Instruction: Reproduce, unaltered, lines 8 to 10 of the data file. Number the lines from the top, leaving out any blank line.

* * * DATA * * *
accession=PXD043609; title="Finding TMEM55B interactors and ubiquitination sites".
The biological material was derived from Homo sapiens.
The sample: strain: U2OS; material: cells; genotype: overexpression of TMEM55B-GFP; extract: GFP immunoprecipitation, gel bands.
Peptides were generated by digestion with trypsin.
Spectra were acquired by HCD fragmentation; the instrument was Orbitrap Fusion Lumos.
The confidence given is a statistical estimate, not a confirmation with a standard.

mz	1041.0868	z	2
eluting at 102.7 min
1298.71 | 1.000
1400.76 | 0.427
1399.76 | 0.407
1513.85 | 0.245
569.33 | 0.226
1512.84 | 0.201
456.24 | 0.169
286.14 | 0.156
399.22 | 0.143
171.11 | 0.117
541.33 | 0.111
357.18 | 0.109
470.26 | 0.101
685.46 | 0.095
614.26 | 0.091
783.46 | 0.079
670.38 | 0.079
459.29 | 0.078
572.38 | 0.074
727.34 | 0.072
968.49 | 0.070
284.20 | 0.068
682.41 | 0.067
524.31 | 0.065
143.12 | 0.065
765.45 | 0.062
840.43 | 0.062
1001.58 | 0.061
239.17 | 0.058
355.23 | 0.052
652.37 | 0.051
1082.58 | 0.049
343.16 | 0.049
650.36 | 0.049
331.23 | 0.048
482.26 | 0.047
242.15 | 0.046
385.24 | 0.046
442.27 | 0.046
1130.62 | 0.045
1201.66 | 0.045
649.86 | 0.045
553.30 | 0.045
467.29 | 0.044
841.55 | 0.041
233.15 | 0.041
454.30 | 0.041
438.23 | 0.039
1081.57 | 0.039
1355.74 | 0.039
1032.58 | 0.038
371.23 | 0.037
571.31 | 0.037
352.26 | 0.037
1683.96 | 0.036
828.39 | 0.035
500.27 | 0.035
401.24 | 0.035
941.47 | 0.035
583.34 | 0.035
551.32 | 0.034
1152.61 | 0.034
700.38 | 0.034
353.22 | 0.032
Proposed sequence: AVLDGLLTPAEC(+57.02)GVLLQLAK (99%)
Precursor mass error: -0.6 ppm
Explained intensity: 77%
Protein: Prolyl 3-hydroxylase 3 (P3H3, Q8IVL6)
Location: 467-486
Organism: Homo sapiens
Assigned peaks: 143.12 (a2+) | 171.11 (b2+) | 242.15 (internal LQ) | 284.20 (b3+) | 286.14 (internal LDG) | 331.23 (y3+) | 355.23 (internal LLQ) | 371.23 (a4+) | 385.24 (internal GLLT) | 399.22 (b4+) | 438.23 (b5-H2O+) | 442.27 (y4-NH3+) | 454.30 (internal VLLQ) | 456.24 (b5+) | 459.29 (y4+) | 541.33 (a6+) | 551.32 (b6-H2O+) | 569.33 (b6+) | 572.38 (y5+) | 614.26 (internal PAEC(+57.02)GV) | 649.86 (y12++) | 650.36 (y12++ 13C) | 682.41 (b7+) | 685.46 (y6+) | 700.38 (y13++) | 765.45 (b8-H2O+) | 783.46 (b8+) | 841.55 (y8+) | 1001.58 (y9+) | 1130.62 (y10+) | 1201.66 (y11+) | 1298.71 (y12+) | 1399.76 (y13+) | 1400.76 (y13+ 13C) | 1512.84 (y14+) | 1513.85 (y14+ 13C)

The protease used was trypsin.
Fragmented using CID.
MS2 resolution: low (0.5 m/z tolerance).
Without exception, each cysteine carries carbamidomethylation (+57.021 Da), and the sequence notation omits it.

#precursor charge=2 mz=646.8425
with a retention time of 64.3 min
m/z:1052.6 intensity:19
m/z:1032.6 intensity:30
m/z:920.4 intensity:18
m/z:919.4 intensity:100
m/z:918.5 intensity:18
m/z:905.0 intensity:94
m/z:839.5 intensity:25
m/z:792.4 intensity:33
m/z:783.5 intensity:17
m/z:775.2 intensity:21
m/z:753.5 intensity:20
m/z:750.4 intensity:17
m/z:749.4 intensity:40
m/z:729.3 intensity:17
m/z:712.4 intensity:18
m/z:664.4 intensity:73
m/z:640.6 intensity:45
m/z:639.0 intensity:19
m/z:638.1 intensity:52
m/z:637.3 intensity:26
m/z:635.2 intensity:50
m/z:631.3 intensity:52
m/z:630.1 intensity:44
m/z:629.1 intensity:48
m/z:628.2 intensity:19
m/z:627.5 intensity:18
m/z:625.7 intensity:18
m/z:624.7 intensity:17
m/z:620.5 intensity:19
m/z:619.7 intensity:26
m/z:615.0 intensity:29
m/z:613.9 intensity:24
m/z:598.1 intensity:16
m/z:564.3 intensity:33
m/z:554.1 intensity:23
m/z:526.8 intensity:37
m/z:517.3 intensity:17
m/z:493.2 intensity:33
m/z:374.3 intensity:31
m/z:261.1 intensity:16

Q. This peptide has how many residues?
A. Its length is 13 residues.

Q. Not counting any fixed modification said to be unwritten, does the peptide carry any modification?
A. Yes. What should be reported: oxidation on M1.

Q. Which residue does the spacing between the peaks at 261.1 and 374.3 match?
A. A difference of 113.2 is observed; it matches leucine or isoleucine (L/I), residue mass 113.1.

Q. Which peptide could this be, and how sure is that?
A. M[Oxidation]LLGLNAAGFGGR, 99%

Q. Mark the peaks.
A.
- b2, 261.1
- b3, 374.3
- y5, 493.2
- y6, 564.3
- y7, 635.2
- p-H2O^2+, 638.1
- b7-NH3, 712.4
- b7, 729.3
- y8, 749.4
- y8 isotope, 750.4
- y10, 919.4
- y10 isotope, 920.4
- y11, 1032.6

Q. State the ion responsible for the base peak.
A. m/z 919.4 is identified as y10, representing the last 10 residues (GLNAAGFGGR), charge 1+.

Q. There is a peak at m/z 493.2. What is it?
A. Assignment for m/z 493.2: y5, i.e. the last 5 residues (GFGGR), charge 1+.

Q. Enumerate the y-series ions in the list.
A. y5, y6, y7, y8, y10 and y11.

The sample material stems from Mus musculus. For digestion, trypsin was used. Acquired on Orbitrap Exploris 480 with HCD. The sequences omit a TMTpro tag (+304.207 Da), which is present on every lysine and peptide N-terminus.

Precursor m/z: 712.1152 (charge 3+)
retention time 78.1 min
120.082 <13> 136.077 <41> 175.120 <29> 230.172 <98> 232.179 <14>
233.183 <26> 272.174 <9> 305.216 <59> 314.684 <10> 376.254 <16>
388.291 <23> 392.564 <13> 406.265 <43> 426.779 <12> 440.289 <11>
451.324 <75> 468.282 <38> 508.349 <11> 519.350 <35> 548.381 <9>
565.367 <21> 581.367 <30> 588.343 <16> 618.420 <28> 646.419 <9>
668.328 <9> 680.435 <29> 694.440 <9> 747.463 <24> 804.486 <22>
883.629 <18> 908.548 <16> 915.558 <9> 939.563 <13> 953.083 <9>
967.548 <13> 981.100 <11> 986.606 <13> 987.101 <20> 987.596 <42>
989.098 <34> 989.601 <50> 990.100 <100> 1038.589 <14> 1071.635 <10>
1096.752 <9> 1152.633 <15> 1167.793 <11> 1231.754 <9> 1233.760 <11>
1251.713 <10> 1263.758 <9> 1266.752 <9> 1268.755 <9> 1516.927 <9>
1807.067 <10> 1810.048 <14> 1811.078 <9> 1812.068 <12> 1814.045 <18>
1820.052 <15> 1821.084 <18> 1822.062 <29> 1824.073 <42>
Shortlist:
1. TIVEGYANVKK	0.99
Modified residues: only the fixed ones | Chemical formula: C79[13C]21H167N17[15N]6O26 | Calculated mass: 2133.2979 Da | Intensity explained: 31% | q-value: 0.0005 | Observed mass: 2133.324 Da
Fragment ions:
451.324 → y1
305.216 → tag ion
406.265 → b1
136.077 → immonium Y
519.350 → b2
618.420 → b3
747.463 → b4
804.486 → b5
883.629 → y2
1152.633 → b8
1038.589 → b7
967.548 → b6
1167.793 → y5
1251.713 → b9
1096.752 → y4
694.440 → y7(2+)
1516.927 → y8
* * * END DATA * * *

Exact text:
eluting at 102.7 min
1298.71 | 1.000
1400.76 | 0.427